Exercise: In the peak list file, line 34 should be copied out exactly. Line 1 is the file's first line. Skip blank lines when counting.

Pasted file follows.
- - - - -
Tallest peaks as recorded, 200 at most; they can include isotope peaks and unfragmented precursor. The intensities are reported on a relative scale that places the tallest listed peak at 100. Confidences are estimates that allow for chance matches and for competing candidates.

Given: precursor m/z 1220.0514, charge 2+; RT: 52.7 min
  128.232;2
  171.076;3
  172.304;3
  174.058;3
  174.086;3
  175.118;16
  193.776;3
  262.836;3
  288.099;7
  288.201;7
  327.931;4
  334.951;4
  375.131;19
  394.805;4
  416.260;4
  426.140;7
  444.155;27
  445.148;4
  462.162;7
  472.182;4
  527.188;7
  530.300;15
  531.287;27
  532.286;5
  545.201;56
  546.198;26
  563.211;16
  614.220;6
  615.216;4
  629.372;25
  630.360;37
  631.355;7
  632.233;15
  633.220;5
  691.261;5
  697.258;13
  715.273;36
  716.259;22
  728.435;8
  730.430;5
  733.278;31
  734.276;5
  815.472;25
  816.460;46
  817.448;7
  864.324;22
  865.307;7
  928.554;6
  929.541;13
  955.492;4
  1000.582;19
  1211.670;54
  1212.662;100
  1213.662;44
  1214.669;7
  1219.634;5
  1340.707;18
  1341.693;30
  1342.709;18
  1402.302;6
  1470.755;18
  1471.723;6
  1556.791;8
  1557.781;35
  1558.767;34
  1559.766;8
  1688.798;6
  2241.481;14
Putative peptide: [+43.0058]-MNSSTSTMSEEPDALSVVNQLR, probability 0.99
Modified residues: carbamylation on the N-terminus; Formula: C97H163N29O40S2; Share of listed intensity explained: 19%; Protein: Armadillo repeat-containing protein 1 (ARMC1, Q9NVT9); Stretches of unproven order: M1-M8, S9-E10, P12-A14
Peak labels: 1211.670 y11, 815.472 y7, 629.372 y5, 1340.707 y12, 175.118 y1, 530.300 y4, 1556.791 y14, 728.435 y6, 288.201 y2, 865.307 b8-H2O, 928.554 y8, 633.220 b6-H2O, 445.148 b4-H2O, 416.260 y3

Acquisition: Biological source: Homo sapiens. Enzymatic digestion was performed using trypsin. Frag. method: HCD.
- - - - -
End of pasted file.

  631.355;7